The IAEA this week launched its biggest radiation protection training course in Arabic — thanks to cooperation from Jordan, which is hosting the course. The six-month Postgraduate Educational Course in Radiation Protection and the Safety of Radiation Sources (PGEC), designed for Arabic speaking countries in Asia, is bringing together 19 young professionals in radiation from Bahrain, Jordan, Iraq, Kuwait, Lebanon, Oman, Palestine, Qatar, Saudi Arabia, Syria, the United Arab Emirates and Yemen and train them in radiation protection and the safety of radiation sources.
The PGEC course is a flagship IAEA training initiative that has contributed to strengthening the radiation protection and safety Infrastructure in many countries in a sustainable manner. Aimed at young professionals, the PGEC is based on a standard syllabus and features both theoretical and practical training elements and is offered in English, French, Portuguese Spanish, Russian, and now in Arabic. 109 courses have been held to date, and 1972 students have graduated.
“Properly trained staff are essential to ensure the safe and secure utilization of radiation and nuclear techniques for sustainable development,” said Hua Liu, Deputy Director-General and Head of the IAEA’s Department of Technical Cooperation during an event launching the PGEC course on Sunday. He said the IAEA stands ready to work with Arab states in their efforts to make the PGEC course as successful and as sustainable as it can be. Radioactive sources are used throughout the world in medicine, industry, agriculture, research, and education.
Conveying the multidisciplinary scientific and technical foundation of international radiation protection standards and recommendations, the PGEC’s syllabus focuses on standards implementation and course participants are expected to be future senior managers, experts or trainers.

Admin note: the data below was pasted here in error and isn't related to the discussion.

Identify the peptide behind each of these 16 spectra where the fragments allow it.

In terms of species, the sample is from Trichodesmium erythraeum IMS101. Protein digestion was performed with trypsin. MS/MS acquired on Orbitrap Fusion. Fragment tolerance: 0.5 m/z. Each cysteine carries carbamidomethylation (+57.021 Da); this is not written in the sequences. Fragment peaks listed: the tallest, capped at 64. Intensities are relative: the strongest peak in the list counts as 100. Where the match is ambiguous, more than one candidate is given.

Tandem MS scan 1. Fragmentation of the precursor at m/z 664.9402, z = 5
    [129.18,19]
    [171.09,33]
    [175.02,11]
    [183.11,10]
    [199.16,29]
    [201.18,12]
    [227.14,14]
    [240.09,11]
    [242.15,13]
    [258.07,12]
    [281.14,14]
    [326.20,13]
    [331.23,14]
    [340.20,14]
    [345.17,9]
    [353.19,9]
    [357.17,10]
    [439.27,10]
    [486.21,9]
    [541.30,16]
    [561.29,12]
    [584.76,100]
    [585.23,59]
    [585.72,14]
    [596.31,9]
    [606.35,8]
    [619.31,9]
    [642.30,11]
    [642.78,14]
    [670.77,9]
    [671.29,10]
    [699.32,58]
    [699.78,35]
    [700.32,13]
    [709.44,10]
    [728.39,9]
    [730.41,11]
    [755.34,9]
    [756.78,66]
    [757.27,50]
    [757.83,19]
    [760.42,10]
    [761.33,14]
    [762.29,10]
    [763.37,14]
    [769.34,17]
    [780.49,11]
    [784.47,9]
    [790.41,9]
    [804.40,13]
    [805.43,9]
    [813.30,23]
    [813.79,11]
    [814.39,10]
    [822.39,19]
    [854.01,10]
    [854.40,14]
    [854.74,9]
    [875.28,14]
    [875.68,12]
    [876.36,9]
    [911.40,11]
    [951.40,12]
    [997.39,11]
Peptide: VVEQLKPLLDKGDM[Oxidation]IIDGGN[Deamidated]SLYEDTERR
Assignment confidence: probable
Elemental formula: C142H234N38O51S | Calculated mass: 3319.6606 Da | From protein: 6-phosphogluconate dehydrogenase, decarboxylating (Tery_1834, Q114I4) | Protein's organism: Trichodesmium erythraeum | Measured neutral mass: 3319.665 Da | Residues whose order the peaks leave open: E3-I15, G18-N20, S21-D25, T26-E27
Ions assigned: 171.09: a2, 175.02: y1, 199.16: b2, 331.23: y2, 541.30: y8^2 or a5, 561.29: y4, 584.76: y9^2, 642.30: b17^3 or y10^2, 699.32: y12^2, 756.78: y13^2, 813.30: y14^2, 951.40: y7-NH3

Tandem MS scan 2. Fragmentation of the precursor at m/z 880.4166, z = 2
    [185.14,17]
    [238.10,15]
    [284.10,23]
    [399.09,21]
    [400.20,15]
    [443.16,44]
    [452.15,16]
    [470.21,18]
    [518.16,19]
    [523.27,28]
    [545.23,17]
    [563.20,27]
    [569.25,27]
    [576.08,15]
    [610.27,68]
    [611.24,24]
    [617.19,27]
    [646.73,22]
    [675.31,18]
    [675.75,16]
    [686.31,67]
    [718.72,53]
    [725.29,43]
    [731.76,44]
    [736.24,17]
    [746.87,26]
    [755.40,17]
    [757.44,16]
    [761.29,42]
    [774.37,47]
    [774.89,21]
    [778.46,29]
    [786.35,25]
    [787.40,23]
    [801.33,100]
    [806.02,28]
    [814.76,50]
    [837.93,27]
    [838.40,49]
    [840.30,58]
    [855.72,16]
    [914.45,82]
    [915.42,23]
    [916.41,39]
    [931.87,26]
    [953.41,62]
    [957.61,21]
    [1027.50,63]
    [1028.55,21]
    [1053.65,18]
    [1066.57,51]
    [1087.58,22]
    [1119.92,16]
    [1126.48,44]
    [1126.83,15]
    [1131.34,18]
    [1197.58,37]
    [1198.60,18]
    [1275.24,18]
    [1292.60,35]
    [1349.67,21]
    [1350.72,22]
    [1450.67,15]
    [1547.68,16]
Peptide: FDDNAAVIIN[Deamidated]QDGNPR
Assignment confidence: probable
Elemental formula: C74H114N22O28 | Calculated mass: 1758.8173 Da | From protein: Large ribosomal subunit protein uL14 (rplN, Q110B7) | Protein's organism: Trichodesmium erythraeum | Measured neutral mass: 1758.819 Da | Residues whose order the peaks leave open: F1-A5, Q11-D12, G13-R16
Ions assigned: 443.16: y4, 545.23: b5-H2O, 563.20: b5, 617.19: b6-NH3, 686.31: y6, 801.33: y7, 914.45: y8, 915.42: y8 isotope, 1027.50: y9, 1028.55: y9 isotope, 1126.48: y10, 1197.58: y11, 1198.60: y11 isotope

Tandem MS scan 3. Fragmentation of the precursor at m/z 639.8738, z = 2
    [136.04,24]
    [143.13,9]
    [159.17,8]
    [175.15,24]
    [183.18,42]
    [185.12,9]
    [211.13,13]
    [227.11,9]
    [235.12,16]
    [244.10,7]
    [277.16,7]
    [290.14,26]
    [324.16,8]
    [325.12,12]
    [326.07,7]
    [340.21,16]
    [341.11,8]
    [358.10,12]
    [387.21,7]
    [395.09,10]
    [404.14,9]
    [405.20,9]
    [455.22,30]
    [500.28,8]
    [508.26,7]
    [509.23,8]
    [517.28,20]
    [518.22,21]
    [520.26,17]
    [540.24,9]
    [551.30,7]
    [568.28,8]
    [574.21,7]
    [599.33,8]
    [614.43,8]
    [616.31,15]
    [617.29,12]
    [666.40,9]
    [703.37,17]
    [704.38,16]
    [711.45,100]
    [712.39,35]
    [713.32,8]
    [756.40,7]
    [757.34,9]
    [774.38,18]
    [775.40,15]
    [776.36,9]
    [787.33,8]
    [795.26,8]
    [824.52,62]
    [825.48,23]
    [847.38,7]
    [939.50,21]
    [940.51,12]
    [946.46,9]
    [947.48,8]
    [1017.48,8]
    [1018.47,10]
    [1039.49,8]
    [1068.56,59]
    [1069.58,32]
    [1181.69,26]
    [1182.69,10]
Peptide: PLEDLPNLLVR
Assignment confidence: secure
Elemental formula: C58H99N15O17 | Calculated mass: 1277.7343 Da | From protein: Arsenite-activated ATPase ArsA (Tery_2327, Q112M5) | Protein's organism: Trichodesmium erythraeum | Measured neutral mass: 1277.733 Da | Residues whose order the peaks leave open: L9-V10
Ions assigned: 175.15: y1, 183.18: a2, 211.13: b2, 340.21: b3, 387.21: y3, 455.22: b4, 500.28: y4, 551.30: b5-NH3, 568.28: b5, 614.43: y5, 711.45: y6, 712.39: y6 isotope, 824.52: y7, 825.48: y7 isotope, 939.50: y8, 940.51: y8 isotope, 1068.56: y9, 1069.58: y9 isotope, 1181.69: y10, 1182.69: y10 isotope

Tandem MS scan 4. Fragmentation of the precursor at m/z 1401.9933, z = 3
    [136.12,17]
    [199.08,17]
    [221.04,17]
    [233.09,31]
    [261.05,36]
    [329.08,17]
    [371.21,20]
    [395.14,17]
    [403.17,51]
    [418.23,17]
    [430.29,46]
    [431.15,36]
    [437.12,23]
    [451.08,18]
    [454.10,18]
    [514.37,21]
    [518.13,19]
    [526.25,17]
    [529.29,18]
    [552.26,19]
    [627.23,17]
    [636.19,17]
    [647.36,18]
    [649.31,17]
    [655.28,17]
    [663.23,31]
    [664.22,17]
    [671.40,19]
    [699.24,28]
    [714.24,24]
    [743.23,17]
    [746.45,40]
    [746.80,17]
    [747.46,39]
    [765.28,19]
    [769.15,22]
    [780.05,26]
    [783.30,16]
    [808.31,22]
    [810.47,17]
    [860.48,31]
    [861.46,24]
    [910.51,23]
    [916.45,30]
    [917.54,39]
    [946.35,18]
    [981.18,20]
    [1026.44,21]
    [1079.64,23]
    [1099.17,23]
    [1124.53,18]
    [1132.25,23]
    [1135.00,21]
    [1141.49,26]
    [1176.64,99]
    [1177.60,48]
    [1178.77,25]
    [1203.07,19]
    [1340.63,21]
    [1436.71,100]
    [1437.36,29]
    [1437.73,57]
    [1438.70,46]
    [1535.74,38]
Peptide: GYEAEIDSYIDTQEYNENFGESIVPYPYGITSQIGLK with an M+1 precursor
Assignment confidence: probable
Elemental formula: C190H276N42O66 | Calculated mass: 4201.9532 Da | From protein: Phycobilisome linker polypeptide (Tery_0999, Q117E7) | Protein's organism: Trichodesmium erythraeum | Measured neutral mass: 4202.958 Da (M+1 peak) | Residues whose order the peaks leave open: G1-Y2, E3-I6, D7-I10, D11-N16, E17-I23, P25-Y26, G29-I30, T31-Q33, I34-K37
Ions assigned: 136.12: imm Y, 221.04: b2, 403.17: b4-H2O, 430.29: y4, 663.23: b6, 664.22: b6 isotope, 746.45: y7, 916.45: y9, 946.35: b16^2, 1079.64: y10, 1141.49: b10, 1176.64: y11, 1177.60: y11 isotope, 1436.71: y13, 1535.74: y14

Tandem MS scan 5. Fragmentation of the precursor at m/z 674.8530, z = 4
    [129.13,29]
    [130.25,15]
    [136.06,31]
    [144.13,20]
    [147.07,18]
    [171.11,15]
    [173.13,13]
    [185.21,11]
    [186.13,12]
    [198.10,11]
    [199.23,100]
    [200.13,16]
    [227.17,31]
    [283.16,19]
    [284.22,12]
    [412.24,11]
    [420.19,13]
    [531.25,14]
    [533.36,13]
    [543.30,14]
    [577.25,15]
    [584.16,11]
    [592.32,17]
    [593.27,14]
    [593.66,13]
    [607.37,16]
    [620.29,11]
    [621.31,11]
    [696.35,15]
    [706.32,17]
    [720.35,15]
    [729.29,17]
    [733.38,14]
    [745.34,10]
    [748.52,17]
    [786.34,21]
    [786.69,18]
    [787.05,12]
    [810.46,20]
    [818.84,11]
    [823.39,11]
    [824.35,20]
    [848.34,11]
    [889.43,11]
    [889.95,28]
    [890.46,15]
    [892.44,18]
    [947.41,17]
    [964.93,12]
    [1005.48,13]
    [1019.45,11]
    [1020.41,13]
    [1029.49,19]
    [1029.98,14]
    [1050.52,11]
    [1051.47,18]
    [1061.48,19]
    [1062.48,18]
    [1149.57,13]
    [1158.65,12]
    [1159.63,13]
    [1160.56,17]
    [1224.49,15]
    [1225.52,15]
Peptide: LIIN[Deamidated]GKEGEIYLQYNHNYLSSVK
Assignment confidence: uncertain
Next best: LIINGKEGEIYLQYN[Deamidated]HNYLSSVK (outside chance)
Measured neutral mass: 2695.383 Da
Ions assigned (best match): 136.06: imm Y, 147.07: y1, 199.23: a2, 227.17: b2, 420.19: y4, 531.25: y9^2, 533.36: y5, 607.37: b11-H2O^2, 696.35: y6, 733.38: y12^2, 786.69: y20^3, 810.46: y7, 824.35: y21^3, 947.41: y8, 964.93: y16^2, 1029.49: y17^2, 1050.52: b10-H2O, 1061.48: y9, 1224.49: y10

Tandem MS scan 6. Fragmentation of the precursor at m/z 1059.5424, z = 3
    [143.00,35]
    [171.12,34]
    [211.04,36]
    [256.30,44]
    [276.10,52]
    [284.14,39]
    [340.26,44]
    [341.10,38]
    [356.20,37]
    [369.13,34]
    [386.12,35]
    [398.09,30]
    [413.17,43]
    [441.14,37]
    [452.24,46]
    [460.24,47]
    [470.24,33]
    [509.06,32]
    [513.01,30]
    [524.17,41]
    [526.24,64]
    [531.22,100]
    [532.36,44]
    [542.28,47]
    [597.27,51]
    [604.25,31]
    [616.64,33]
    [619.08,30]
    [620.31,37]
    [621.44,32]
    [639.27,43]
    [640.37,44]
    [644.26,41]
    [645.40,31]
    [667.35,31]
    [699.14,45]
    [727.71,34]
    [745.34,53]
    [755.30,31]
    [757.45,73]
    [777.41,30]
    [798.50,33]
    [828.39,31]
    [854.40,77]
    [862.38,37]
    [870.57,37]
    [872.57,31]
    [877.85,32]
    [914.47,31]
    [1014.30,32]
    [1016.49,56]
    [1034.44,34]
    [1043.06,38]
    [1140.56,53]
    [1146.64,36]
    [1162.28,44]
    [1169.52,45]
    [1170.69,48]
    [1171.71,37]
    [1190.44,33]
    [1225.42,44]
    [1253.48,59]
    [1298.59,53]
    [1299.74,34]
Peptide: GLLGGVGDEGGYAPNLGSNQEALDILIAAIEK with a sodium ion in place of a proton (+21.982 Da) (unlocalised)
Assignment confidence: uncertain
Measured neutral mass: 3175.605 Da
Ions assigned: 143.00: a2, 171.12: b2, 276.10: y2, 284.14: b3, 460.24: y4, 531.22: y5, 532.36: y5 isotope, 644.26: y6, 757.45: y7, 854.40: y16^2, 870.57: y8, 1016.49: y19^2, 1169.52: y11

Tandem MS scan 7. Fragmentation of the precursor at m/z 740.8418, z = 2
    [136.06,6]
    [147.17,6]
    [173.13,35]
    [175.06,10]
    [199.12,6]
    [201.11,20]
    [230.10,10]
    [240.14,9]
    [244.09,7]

Language for safety
Offering participants the chance to learn about radiation protection and the safety of radiation sources in their own native language not only contributes to a sound basis in this field but also significantly promotes the exchange of information and knowledge among all participants. This enriches attendees’ experience and subsequently add more value for those engaged in the programme.
“We are working to develop competence in radiation protection and safety at the professional level,” said Peter Johnston, the IAEA’s Director of Radiation, Transport and Waste Safety. He emphasized that in the long and successful history of the IAEA’s PGEC, launching on Sunday the first PGEC organised in Arabic since 2010 was very special in that this year marks the PGEC’s 40th anniversary.
The Government of Jordan, through the Jordan Atomic Energy Commission (JAEC), has been instrumental in relaunching the PGEC in Arabic. Khaled Toukan, Chairman of JAEC, emphasized that holding the PGEC in Jordan draws on the existence of various nuclear and radiological facilities in the country and its achievements in many areas of peaceful applications of nuclear science.
“I would like to affirm that Jordan is keen to provide a robust educational training based on a tailored curriculum aligned with the development of Jordan’s nuclear energy programme,” said Toukan. He thanked the IAEA for selecting Jordan to organise the PGEC in Arabic and said his country viewed it as recognition and support to its endeavours in the pursuit of safe and secure nuclear energy.